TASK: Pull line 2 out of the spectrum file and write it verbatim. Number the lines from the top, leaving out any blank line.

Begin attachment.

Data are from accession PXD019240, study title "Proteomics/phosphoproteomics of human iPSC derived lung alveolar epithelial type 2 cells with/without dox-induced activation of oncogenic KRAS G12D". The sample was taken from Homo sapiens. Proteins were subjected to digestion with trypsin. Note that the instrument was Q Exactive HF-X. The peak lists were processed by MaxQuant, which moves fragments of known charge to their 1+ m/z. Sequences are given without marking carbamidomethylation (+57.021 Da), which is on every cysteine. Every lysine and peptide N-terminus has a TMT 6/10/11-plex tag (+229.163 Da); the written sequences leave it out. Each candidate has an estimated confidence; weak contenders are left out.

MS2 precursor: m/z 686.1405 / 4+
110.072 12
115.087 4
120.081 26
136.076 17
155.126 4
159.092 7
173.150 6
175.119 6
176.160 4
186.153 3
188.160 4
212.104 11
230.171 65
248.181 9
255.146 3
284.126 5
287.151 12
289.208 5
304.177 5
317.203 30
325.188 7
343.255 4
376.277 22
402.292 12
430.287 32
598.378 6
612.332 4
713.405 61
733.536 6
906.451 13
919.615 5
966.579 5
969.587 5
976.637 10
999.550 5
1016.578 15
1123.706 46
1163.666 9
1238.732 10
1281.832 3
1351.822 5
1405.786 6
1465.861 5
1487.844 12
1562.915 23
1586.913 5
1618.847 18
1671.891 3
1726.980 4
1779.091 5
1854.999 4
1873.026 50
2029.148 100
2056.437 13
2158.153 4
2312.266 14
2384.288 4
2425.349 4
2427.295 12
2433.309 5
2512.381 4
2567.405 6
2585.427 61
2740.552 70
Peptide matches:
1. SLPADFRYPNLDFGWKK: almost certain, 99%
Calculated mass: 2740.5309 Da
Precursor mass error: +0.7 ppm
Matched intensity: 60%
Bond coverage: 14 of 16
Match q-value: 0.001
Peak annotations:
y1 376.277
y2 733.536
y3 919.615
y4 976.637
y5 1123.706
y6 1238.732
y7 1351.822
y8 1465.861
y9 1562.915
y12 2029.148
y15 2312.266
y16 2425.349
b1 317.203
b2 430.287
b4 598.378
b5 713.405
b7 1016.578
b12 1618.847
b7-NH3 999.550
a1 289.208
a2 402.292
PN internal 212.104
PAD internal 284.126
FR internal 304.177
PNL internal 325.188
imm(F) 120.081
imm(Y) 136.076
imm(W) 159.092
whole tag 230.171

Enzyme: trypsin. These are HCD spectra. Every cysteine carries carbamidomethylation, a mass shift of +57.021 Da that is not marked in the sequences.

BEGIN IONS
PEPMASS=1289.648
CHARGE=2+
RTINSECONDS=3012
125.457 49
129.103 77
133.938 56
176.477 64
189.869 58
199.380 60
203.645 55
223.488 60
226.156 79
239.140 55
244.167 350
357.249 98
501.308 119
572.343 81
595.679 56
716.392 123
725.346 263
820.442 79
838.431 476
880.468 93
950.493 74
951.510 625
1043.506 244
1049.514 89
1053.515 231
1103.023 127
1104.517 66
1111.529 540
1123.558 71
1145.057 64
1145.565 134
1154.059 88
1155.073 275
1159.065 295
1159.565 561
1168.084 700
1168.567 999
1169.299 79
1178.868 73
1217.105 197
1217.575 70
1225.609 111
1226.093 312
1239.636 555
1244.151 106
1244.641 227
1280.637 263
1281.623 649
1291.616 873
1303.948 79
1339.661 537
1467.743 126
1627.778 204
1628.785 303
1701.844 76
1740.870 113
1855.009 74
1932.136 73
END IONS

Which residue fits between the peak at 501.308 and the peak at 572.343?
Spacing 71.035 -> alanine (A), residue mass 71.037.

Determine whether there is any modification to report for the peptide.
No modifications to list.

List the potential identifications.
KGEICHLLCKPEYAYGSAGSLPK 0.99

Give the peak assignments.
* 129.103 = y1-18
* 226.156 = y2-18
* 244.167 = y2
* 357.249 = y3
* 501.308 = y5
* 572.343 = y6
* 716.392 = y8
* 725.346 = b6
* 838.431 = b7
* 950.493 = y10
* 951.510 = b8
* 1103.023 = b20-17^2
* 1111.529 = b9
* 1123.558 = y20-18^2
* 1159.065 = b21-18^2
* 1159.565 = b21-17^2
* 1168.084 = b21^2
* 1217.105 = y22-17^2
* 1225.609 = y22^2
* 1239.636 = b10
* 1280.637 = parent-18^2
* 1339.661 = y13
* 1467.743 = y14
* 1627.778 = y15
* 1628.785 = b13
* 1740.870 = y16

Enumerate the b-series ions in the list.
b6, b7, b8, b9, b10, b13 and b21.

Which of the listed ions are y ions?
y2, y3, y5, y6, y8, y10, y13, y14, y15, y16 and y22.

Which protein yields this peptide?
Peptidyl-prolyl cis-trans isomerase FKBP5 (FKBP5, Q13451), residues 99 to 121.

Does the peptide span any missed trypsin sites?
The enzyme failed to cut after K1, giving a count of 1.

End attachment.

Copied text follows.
MS2 precursor: m/z 686.1405 / 4+